If we are going to disciple the next generation of leaders, we need to learn to coach. We need to observe behaviors that need to change to obtain the desired results. Coaching encourages the person to see negative behaviors causing issues and show them the changes needed to achieve the desired results. If a golfer wants to consistently hit the golf ball centered down the fairway 250 yards away, then the behaviors of the stance, swing, and club must all be correct every time they hit the ball. As a coach, yelling at them for doing it wrong or giving advice on how to do better will not work. A coach must help the player identify and address each behavior causing the wrong result and help the person change the behaviors keeping them from the desired result. Even if the person hits the ball one time 250 yards in the fairway it does not mean the coach can stop coaching. The desired outcome is consistency. As coaches in ministry we are not giving advice, we are investing our time and wisdom to help develop the gifts and abilities God has given those we are to help. This is a long-term, on-going process. However, coaches do not dictate actions, or demand compliance.

Consultant: One having the expertise telling the another what to do. They ask questions to determine the willingness of the one to listen and do what they have been told.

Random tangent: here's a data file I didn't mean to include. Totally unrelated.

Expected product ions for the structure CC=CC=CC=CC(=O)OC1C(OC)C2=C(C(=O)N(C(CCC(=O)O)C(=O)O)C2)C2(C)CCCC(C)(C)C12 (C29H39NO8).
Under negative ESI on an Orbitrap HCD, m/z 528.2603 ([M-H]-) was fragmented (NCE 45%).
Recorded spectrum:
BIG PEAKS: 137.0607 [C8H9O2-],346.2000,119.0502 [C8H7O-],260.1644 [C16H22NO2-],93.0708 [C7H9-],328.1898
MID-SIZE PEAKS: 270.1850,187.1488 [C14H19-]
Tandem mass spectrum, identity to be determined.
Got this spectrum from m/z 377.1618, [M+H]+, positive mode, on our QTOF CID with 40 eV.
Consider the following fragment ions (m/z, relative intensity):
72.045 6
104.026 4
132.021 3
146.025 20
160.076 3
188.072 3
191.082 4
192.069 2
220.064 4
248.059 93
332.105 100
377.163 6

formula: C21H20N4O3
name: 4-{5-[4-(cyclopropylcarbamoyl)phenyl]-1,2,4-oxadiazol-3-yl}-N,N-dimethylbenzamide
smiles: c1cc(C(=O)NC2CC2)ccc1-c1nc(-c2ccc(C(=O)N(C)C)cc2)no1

From time to time we may be called on to consult with a person or ministry. People often confuse coaching and consulting. These two are mutually exclusive to each other; they are not the same or simultaneous in action. Coaching directs one to a specific behavior to see a desired outcome. Consulting points out inefficiencies or inconsistencies and provides clear direction as to the task ahead. Consulting demands experience in the field in which they are declaring changes to be made. There are areas I would qualify as a consultant and there are areas I would not. Simply having some experience in an area does not qualify someone to be a consultant. A consultant in ministry could only truly consult on areas in which they are trained, experienced, and fluent. A coach is one who can diagnose the behaviors needed to do the task, develop the person’s skills by being their accountability to the task, while discussing or debriefing others on how they are doing in reaching those goals.